PHILLY BOXING HISTORY - April 04, 2017  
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Story by Ken Hissner
Photos by Matthew Heasley / PBC


Tuesday night at the Sands Casino in Bethlehem, PA, Wilmington's Omar "Super O" Douglas was robbed by the "Three Blind Mice” (aka official judges) in his nationally televised ten-round main event against Edner Cherry. The fight topped a nine-bout Kings Promotions, that featured three fights televised live by Fox Sports 1. 

Edner "Cherry Bomb" Cherry, a Bahaman boxer now fighting out of Wauchula, FL, received an early Christmas present, when he was awarded a questionable unanimous decision. The official scores were 96-94 (by Steve Weisfeld and Ron McNair), and an even more outlandish 98-92, from judge Kevin Morgan. In this writer's opinion, the decision should be investigated by PA Athletic Executive Director Greg Sirb.

In the opening round, Cherry controlled the action with hard rights to the head. Then Douglas started using his jab and going to body. In the second, Douglas adjusted well in another good round of boxing. He landed several nice overhand rights to the head, while Cherry used his own left to score. In the third round with Cherry chasing, Douglas showed good movement, landing right hands following an effective jab.

In the fourth, Douglas moved up and down, which threw Cherry off. Although the bout remained competitive, Cherry clearly had problems with Omar's movement. In the fifth round Douglas landed a power jab that snapped Cherry’s head back.

Coming off his first loss in his last fight, this bout was a major test for Douglas. In the sixth round a Douglas left hook to the body drove Cherry back several steps. A solid lead right to the chin by Douglas, got Cherry's attention. At the bell, a Douglas left hook to the chin almost dropped Cherry.

In the seventh round, both landed left hooks at the same time. Douglas then chased Cherry and started landing his jab to the body and left hooks to the head. The blows drove Cherry back several steps, at the bell. In the eighth round Cherry resumed his chase knowing he was behind. Cherry landed a hard right after the bell for the second straight round without warning from referee Gary Rosato.

In the ninth round, it was first Douglas then Cherry, who landed hard rights to the head. Douglas continued to work the ring very well with Cherry very slow afoot. In the tenth and final round both fighters continued another round of Cherry chasing but walking into counters by Douglas. In the final 10 seconds, both went all out trying to steal the round.

When it was announced that judge Kevin Morgan had it 98-92, this writer never dreamed the score would be for Cherry. Weisfeld's and McNair's scores of 96-94 were bad enough. This writer had Douglas the winner 98-92.

The win raised Cherry's record to 36-7-2, 19 KOs, and should push him toward another crack at a world title. Douglas slid to 17-2, 12 KOs, and went home rightly disappointed.

In the first televised bout, Reading junior lightweight southpaw Frank De Alba, 22-2-2, 9 KOs, of Reading, PA, won a controversial eight-round decision over Ryan “Polish Prince” Kielczewski, of Quincy, MA, 26-3, 8 KOs, in a good match-up. However, once again, the official decision went to the wrong fighter.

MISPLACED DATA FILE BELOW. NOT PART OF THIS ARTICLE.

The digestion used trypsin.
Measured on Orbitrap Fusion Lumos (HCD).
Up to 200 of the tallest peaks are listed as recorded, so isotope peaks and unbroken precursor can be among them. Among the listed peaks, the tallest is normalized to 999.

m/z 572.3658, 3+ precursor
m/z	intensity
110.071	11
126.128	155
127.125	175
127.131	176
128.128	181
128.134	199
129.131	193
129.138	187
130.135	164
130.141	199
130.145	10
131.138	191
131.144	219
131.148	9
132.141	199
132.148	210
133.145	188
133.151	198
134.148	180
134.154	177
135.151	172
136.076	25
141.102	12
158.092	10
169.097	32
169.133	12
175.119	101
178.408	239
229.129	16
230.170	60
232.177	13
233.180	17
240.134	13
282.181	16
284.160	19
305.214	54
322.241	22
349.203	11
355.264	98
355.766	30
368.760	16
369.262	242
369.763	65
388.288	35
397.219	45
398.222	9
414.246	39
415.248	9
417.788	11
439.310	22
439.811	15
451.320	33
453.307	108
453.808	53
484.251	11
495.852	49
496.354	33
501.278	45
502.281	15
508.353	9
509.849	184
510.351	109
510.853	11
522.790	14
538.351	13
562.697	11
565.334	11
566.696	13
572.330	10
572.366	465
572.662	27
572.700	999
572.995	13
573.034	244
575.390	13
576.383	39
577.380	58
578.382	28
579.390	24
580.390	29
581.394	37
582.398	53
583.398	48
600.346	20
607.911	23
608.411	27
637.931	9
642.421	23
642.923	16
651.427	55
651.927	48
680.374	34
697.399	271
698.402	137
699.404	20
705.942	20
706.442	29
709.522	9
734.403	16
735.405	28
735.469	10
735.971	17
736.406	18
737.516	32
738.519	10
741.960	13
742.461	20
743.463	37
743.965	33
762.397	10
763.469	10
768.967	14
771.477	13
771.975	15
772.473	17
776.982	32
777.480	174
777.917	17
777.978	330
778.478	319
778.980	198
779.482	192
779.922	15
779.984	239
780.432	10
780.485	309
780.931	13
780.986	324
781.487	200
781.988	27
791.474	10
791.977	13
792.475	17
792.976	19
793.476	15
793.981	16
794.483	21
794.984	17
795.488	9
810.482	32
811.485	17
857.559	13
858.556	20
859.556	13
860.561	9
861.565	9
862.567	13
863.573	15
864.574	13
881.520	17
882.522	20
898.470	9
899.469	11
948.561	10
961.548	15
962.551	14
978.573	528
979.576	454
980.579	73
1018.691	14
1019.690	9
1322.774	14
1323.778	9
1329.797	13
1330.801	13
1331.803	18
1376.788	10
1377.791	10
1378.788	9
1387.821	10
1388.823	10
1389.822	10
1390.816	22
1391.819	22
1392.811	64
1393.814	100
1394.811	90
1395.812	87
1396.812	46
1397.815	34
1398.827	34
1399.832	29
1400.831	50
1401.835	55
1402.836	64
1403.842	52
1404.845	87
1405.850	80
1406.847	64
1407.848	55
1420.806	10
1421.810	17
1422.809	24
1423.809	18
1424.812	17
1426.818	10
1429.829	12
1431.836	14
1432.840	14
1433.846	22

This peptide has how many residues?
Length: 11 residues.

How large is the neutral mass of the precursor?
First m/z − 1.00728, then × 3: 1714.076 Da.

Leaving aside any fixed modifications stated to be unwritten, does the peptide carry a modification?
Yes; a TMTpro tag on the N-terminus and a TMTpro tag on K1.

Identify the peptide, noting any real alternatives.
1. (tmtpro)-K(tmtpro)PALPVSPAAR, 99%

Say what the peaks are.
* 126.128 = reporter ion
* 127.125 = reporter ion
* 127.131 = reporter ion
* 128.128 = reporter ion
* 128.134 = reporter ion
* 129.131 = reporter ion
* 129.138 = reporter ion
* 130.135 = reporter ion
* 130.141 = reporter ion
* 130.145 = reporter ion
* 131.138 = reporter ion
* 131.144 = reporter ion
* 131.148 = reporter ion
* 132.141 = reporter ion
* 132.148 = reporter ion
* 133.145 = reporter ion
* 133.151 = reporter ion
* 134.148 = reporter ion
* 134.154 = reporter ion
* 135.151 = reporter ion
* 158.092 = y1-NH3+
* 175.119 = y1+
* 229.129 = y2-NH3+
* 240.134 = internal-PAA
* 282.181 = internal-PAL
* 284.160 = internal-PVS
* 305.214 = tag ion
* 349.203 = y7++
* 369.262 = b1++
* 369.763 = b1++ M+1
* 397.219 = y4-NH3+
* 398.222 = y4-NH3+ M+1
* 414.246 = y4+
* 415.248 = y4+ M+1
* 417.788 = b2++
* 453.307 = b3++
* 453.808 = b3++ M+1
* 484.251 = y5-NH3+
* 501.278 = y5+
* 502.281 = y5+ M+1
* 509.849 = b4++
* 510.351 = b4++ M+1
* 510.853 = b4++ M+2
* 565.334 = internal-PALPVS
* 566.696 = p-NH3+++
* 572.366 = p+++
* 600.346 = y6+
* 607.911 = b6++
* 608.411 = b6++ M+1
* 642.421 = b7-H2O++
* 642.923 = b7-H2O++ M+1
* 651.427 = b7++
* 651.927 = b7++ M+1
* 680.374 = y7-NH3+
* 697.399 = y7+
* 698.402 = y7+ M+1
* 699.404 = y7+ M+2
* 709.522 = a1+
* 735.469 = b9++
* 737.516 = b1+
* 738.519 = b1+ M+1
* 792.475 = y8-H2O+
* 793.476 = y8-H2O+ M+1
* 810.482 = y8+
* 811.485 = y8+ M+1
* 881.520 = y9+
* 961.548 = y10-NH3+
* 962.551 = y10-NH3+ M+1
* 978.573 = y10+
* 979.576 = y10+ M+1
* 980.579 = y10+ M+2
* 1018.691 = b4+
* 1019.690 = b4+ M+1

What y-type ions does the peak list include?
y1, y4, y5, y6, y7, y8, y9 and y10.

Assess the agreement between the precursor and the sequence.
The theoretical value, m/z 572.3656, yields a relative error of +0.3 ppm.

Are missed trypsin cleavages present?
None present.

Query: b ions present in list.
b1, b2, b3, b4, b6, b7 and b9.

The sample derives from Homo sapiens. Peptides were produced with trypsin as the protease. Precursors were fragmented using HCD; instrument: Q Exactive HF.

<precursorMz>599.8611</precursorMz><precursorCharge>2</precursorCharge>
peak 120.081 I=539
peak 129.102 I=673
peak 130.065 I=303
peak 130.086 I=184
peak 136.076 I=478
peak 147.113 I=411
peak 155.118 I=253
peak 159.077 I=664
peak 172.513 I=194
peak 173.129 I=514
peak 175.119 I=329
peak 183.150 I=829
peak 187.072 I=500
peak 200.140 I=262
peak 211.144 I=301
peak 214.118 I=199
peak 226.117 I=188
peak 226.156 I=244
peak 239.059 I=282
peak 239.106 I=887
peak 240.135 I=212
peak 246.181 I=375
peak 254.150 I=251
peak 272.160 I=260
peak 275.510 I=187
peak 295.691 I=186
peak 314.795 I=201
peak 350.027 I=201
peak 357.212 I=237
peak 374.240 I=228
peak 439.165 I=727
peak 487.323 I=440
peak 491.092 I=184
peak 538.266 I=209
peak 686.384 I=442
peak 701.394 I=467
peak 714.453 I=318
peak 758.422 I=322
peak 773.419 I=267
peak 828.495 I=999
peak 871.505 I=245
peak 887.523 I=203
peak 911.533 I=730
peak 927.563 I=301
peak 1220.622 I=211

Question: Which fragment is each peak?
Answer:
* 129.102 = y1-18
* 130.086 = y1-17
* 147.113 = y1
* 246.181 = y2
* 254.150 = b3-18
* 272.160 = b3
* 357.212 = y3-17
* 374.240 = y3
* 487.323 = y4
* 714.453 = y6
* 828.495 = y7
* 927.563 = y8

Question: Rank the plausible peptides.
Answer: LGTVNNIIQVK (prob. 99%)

In the opening round De Alba was the aggressor, working nice behind a jab. Kielczewski countered well, but at times held his hands too low. In the second round with hands low and slipping punches, Kielczewski rocked De Alba with a lead right to the chin.

The third round turned out to be the best up to that point for De Alba. He landed as much as Kielczewski, while the local fans urged De Alba on. In the fourth round De Alba landed a good combination to the head of Kielczewski, who kept it in the middle of the ring and paid the price. Halfway through the round Kielczewski was back to moving more.

In the fifth, the action was back and forth. Being the faster of the two, Kielczweski had a good round. In the sixth round, Kielczewski stood in front of De Alba with his hands down, daring him to hit him on the chin. De Alba's punches were met with well-timed counters. In the seventh round, the action picked up even more with both fighters exchanging punches, mostly to the head.

De Alba knew he was behind coming out for the eighth and final round, and seemed to understand he badly needed to win the round. Within thirty seconds, the boxers butted heads. Then De Alba swung for the fences as Kielczweski used the ring and threw an occasional counter right to the head. However, this was a big round for De Alba.

Judge McNair, who scored the fight 80-72 for De Alba, must have been watching the round-card girls instead of the fight. Both Weisfeld and Morgan had it 77-75 for De Alba. This writer also had it 77-75, but for Kielczweski. The referee was Gary Rosato.     

Philly featherweight Stephen “Scooter” Fulton, 11-0, 5 KOs, returned to action after nine months, and won an action packed eight round match over southpaw Luis “Zurdo” Rosario, 8-1-1, 7 KOs, of Cidra, PR.

In the opening round, Fulton showed the skills the Philly fans were used to, easily handling Rosario early. His lead right hands to the mid-section were something to watch. Fulton's quickness had Rosario on the defense, with hands held high. In the second round, Fulton continued doing well until halfway through the round when Rosario landed his best punch of the fight, a straight left to the head. However, it didn’t take long for Fulton to be back in control, but this was Rosario’s best round of the first two. 

In the audience supporting Fulton were Frank Carto (whose 8-0 son Christian followed Fulton into the ring), Philly’s top trainer Bozy Ennis (with his unbeaten son Jaron “Boots” Ennis following Fulton into the ring) and unbeaten Todd Unthankmay coming off a March 11th draw. Also former WBC 2-division champion Danny “Swift” Garcia and his father/trainer Angel were at ringside.

After an relatively even start to the third round, Rosario started getting to Fulton halfway through the round, and probably won it. In the fourth, Rosario repeatedly pinned Fulton on the ropes and kept him on the defense for most of the round. Along the ropes, Rosario landed many power punches to the head.